Moroccan Sweet Potatoes Signify a Sweet Six Years

Moroccan Sweet Potatoes

This delicious sweet potato preparation is both sweet and spicy from the natural sweetness of the potatoes and the crushed red pepper.

The salad marks a special “anniversary” for me — it was six years ago to the day on Halloween that I opened my cafe on the Square in Woodstock, Illinois, beginning my life as an accidental restauranteur and my romance with one of the most wonderful towns in the world.

Apropos of Halloween, I began my restaurant career with a bit of a “trick.” As I said, I was scheduled to open on October 31. On October 29, I was scrambling around trying to finish the final setup in the Cafe and get ready for final health department approval on the 30th.  My menu boards were on the wall, and my menus printed. Then I got a call that the fire department had not approved our countertop fryers that we planned to use for falafel, our main menu item. Hmmm.

This unanticipated change meant that at the zero hour, I had to create another menu with new centerpiece dishes, rewrite the menu boards and print new menus.  In those anxiety-ridden hours, I created Ful Pockets and Grateful Pig Breakfasts. I make my falafel with fava beans, and Ful is a fava bean dish that doesn’t involve frying. The Grateful Pig Breakfast included popular items we could make on our approved hot plates, and that included Moroccan Sweet Potatoes and Shakshouka (eggs poached in Matboukha, or Moroccan salsa). Originally served warm, eventually both the Ful and the Moroccan Sweet Potatoes became part of our cold salad repertoire.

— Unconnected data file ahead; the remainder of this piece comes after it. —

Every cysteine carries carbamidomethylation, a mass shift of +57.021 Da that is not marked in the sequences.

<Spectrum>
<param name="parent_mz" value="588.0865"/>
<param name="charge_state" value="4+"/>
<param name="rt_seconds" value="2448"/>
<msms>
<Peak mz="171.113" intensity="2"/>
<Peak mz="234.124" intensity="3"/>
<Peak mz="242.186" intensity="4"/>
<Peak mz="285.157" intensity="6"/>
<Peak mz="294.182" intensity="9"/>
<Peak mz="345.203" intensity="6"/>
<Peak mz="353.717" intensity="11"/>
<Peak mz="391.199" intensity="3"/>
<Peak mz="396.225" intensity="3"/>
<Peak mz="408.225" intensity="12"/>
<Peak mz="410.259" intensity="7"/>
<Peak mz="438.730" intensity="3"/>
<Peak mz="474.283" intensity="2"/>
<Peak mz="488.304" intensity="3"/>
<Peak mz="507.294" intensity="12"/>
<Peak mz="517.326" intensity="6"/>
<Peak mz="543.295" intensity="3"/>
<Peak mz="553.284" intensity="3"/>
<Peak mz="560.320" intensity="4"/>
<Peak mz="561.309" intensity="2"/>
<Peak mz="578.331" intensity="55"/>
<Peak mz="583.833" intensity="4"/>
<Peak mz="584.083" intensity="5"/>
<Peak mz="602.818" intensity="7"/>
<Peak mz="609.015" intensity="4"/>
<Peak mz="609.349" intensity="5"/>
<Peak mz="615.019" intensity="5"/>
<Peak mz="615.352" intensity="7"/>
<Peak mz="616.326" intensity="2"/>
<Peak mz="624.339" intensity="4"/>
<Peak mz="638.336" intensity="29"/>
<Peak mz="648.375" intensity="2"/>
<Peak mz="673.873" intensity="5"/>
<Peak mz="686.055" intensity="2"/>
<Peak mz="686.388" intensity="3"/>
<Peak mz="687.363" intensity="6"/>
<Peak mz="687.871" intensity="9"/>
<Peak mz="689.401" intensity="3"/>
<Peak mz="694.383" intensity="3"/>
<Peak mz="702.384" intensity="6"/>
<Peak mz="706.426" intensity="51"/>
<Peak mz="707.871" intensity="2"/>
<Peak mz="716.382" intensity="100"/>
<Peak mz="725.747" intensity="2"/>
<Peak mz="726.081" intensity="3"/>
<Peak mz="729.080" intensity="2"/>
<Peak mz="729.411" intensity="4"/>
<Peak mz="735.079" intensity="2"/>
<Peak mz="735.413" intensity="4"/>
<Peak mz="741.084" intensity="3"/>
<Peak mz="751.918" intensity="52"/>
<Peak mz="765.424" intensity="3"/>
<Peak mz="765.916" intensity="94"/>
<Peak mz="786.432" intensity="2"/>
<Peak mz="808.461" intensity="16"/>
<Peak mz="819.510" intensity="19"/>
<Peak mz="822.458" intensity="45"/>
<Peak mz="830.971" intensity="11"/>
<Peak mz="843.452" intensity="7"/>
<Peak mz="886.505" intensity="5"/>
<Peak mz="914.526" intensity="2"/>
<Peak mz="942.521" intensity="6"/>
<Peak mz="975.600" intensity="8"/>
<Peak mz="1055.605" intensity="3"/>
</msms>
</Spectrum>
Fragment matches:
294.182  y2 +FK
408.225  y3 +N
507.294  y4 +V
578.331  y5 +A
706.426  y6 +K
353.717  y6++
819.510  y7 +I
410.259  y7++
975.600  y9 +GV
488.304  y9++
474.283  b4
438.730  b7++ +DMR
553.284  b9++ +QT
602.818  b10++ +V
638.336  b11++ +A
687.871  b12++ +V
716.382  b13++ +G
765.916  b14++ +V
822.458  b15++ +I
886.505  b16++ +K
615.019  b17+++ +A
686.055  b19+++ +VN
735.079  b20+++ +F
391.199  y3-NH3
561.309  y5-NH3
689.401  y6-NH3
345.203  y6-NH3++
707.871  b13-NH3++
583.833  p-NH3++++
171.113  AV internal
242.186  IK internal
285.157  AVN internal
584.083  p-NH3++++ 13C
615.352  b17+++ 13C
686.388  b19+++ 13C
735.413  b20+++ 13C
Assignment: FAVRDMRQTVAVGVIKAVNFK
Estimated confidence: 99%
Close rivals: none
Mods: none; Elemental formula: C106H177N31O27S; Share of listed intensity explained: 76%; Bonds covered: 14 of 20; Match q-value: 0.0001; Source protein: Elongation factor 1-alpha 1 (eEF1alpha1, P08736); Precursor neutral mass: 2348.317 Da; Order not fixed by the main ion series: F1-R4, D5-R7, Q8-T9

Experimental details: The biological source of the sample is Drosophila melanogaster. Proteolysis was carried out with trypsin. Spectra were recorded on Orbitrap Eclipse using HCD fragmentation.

Well, I did it, and the health department came in and approved us to open late in the day October 30. Finally I was able to shop and start cooking so we could open the next morning, on Halloween. I got back to the cafe with groceries around 7 PM and spent the night cooking. Needless to say, I was exhausted by the time we opened the next morning, but we opened right on time and starting serving up the foods people had come to love through the Woodstock Farmers Market.

One of those items was this zesty Moroccan Sweet Potato Salad. I serve this salad either cold or hot. Sometimes it’s part of a mezze, or Middle Eastern appetizer table before a meal, and sometimes it’s a side dish with a meal. I put it into pita pockets or taco shells with other items — it makes a great taco filling along with some black beans, chopped red peppers and cilantro dressing. And of course I still sometimes serve it up as part of a Grateful Pig Breakfast, which became very popular.



  • Extra virgin olive oil, 2 TB
  • Sweet potatoes, 3 medium-large, petite diced
  • Tomato, 1 large plum, petite diced
  • Garlic, 2 tsp. crushed
  • Fresh ginger root, 1.5 TB peeled and minced
  • Onion, 1/4 cup chopped
  • Crushed red pepper, 1 – 1.5 tsp. (to taste)
  • Salt, 1.5 tsp.


  1. Saute garlic in 4 quart sauce pan with extra virgin olive oil.
  2. Add remaining ingredients except potatoes, and saute briefly.
  3. Add potatoes, cover and steam at medium heat, stirring occasionally.
  4. Cook until just tender throughout.

What I love about Middle Eastern mezze is the amazing rainbow of colors. This is one of the dishes that adds such beauty to the table.

Moroccan Sweet Potatoes - the prep
Moroccan Sweet Potatoes – the prep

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